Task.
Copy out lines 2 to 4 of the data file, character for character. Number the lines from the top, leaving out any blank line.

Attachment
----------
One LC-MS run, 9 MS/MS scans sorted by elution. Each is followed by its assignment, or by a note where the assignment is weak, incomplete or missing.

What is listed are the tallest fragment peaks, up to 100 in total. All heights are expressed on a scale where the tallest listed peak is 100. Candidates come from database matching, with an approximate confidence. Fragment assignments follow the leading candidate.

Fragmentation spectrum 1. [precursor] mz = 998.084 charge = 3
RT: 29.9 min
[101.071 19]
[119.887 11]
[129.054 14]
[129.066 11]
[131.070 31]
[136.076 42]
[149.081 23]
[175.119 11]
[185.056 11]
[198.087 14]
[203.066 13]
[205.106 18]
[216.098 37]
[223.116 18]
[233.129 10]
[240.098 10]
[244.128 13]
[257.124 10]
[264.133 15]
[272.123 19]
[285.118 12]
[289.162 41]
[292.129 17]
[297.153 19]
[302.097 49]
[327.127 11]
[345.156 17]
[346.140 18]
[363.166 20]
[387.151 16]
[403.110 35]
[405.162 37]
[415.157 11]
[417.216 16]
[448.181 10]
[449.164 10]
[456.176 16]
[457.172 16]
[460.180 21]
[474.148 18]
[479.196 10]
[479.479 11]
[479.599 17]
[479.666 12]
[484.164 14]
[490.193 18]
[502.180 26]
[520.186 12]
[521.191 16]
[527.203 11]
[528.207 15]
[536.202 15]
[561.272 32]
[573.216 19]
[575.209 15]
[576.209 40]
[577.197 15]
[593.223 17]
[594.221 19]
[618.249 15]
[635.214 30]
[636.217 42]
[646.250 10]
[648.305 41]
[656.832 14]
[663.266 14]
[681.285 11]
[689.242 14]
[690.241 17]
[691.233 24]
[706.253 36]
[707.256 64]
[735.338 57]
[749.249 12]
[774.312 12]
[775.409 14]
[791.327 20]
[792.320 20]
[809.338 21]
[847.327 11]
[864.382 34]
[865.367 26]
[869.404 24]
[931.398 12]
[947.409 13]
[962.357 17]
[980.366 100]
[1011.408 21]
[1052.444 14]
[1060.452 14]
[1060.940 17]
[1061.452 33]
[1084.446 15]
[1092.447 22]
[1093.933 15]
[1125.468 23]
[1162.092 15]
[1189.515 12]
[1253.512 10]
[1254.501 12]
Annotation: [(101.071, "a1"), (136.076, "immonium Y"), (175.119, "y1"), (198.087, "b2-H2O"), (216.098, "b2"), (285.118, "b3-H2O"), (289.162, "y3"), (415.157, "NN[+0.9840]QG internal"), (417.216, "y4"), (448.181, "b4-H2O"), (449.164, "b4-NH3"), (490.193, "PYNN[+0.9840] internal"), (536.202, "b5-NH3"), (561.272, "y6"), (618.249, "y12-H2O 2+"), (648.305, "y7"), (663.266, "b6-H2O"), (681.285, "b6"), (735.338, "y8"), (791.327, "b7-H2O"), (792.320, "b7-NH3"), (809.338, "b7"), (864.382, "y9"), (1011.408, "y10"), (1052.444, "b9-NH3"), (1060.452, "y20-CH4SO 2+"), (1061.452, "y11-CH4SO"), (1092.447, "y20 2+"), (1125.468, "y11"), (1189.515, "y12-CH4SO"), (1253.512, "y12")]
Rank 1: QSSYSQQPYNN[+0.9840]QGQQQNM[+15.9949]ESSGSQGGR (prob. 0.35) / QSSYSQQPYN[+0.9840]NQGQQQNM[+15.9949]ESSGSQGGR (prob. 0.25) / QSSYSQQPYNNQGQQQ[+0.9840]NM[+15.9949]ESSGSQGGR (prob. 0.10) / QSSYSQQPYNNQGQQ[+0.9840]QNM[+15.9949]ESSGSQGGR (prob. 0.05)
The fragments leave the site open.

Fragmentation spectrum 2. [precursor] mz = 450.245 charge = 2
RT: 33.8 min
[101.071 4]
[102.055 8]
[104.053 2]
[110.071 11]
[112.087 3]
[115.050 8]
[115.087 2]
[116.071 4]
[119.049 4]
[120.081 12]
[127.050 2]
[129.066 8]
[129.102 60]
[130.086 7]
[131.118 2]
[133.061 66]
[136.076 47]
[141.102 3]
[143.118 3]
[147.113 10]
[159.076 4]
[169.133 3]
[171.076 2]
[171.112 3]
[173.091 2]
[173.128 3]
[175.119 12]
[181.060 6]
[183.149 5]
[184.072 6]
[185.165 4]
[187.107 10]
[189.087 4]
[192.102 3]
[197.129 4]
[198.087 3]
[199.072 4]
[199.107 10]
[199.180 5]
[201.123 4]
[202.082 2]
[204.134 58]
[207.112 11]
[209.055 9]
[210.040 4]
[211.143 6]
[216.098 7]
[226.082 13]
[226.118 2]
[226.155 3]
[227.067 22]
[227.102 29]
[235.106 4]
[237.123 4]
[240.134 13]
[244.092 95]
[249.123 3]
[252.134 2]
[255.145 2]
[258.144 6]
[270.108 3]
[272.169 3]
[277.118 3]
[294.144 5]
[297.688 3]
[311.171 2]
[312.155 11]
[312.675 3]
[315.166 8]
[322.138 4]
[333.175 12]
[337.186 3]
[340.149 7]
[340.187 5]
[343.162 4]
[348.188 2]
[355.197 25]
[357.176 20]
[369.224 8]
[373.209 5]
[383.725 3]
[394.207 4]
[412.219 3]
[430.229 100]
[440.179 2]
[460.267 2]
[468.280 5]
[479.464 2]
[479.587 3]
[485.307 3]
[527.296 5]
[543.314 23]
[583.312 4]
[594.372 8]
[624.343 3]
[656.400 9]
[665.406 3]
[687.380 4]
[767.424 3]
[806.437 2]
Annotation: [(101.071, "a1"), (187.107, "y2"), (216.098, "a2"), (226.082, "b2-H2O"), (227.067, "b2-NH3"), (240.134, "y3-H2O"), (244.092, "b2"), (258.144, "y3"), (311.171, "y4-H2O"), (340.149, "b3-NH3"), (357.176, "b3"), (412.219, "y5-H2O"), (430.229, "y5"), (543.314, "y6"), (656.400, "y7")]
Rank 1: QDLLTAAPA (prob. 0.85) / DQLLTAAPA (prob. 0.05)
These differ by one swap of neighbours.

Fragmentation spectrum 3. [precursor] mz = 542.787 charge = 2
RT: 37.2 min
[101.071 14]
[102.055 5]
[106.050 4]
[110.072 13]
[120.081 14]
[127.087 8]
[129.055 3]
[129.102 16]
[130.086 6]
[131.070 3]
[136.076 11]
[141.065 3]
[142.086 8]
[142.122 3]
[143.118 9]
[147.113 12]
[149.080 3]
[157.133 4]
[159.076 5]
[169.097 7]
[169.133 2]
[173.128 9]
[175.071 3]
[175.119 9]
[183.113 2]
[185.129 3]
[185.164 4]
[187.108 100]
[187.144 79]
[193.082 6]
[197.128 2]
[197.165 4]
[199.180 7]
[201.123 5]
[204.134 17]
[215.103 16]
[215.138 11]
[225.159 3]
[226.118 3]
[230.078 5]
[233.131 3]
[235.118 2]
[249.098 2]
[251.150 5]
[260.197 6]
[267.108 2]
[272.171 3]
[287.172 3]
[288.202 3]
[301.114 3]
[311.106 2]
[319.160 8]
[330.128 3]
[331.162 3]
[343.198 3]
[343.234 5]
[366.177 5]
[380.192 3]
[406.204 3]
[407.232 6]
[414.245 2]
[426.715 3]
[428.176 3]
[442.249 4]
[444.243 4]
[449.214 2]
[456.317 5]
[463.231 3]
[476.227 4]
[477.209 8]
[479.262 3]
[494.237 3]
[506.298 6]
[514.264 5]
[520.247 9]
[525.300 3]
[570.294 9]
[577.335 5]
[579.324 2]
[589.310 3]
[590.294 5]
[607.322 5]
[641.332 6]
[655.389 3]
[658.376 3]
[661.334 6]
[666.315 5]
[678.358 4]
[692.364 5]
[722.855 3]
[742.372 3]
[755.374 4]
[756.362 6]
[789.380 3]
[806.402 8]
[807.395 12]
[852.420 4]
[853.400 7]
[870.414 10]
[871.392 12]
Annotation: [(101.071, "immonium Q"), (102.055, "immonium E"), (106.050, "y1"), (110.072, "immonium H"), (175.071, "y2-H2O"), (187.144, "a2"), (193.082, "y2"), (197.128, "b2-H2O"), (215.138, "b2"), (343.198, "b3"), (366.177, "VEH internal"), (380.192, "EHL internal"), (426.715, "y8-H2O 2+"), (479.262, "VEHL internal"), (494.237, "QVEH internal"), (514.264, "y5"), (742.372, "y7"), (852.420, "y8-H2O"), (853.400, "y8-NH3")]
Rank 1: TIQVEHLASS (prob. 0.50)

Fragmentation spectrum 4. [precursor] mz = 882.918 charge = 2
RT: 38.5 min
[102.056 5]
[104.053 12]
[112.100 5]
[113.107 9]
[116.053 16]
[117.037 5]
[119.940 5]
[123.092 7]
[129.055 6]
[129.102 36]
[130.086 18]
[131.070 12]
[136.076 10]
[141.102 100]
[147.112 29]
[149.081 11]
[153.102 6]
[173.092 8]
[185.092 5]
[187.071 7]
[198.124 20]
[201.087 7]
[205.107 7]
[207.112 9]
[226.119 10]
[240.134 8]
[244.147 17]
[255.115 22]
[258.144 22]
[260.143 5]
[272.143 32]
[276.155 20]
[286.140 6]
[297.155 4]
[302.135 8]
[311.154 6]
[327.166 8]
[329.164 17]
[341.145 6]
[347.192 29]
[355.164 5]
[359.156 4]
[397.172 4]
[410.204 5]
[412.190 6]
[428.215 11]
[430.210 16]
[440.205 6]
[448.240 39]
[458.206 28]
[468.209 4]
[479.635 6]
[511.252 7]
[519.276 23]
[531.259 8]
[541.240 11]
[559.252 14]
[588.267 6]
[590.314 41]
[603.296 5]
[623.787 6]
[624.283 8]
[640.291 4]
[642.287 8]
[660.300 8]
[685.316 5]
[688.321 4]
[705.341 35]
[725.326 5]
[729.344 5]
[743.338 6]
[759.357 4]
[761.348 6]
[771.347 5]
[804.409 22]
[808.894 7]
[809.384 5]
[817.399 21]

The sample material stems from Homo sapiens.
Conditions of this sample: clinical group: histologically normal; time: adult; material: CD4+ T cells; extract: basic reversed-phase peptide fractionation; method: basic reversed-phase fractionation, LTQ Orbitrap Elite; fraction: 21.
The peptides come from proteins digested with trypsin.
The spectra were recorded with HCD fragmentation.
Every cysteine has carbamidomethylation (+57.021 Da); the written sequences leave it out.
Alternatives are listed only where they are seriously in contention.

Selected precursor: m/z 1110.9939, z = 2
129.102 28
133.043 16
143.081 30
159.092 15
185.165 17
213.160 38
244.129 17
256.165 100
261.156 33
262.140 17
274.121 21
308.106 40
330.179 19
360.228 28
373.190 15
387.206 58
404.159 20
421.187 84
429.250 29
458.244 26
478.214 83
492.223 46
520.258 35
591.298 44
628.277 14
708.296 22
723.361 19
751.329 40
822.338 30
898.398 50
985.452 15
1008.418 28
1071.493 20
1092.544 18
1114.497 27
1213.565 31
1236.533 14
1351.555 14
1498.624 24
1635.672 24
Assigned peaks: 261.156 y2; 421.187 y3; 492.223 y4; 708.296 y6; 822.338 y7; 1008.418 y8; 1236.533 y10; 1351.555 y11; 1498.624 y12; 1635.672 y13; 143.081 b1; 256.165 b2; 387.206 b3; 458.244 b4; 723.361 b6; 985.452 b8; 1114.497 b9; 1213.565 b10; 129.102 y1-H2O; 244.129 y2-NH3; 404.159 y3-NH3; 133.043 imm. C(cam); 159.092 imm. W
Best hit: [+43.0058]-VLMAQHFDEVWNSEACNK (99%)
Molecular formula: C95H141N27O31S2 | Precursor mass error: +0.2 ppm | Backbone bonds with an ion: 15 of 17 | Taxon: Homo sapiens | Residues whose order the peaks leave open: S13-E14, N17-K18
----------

What is listed are the tallest fragment peaks, up to 100 in total. All heights are expressed on a scale where the tallest listed peak is 100. Candidates come from database matching, with an approximate confidence. Fragment assignments follow the leading candidate.

Fragmentation spectrum 1. [precursor] mz = 998.084 charge = 3
RT: 29.9 min